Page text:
1. Coalition chaos
On another thread Geoff Miell pointed to an article by Phillip Coorey’s comments in the AFR headlined Coalition chaos: Abbott backflips, Turnbull attacks, Barnaby Joyce sharpens knife, beginning with:
- Chaos is rife in the Coalition with Tony Abbott performing another climate change backflip, Malcolm Turnbull launching a fresh attack on those who dumped him, and Barnaby Joyce signalling he is ready to roll Nationals Leader Michael McCormack on the cusp of the election campaign.
As Scott Morrison dismissed the eruptions of past animosities as “history”, discipline in and around the Coalition was unravelling.
Apart from a plausible threat to roll Mr McCormack when Parliament sits briefly in April for the budget and before the election is called, we are told ‘All hell will break loose’:
- Nationals MPs say that unless the government allows the lower house to vote on legislation enabling the forced divestment of energy companies, and that the government also commits before the election to underwriting a coal-fired power station, “all hell will break loose”.
Sounds ideal for the start of an election campaign. Here’s Mark David’s view of the Joyce reprise:
There’s more at the ABC.
2. Welcome to emoji politics
On Friday Coorey was again in fine form in Rapists, recessions and wages: welcome to emoji politics.
Politics for ScoMo is becoming very shouty, because he’s desperate and people are barely listening to headlines. To people who follow politics, read the AFR and watch ABC’s Insiders, what they hear sounds like blithering idiocy. Coorey reports on the experience of Bill Scales of JWS Reeach, who found only one bloke in a focus group knew enough to outline the arguments for and against Adani. A second knew little other than “it was bad”. The rest knew nothing at all about Adani.
How is it that so many photographers manage to make ScoMo look really silly?
Yes he did, to his face:
NSW Opposition leader Michael Daley has threatened to sack Alan Jones in an explosive pre-election interview….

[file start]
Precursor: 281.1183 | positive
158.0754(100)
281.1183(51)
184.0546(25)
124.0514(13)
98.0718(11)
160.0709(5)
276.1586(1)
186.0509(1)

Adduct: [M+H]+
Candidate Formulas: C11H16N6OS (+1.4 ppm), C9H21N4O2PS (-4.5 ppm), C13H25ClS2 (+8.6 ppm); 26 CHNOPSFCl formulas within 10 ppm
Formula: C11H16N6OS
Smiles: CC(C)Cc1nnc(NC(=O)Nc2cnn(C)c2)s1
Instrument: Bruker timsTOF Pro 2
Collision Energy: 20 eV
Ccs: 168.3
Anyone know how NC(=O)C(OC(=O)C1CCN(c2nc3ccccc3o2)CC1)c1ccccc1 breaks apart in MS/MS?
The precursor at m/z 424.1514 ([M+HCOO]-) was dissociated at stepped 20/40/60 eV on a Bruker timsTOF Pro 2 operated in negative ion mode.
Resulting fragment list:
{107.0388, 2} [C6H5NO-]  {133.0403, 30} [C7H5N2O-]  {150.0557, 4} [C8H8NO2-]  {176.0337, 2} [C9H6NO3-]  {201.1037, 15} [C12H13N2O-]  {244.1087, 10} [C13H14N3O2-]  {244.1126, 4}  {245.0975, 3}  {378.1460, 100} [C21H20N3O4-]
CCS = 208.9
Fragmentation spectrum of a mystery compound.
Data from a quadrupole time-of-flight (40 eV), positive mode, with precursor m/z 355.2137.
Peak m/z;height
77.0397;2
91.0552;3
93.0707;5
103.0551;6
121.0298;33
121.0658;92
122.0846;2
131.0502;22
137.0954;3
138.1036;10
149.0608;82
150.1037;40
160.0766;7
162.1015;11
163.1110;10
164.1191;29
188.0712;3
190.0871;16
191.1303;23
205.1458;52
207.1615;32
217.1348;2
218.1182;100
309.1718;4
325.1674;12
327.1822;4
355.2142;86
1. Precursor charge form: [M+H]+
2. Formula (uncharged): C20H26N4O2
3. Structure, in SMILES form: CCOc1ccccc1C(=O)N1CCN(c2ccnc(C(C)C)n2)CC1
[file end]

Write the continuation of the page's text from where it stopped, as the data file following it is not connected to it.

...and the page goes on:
Alan grilled the want-to-be premier over his promise not to rebuild Allianz Stadium, despite independent reports saying it’s not safe to continue as is.
Mr Daley claims the SCG Trust, which runs the stadium, isn’t telling the truth about the risks.
“That’s one of the reasons Alan why I’m going to sack the board,” he says.
“If I’m elected, the board will go. I know you’ve been on that board for 30 years.”
The reason is simple. Now a lot more people will know who Michael Daley is. And politically, there is more to be gained than lost by telling Jones where to get off. A recent poll gives Labor a chance:
- A recent poll indicates Labor leads the coalition 51 to 49 per cent on a two-party preferred basis with Mr Daley ahead of Ms Berejiklian as preferred premier.
The UComms/ReachTel poll, published in the Sun-Herald on Saturday, also shows the coalition’s primary vote has dropped to 28.7 per cent while Labor’s remains steady at 34.1 per cent.
As it happens, the celebrated architect behind the Sydney Football Stadium, Philip Cox:
believes it is still “one of the great stadiums of the world” and considers plans to demolish it shows “a certain philistinism” in NSW.
4. Asylum seekers fly over ScoMo’s wall
Here’s Scott Morrison waving his arms around on Christmas Island, claiming to be the “brick wall” standing between Australians and those who would game our country’s immigration system:
Mike Seccombe has the story in The Saturday Paper:
More than 64,000 people have claimed asylum in Australia over the past three years.
In the most recent financial year alone, 27,931 applications for protection visas were made. That figure eclipsed the biggest year of arrivals under the previous Labor government – 26,845 in 2012–13.
And the number of asylum seekers continues to grow. In just six months, up to the end of January this year, there were another 14,231 applications made.
The people coming now, however, are not coming by boat. Instead, they are flying over the Great Wall of Morrison and landing at Australia’s airports.
Furthermore, most of the people landing are not legitimate asylum seekers. Senate estimates were told that 90 per cent of the new wave of asylum applicants have no legitimate claim:
- In reality, more asylum seekers are turning up under his government’s watch than ever did under Labor. And these people are rapidly becoming an underclass of cheap, exploited labour, hidden from view on farms, on construction sites and in the restaurants and other businesses across Australia.
Emma Germano, vice-president of the Victorian Farmers Federation, says the Sunraysia district’s horticulture industry essentially relies on illegal labour.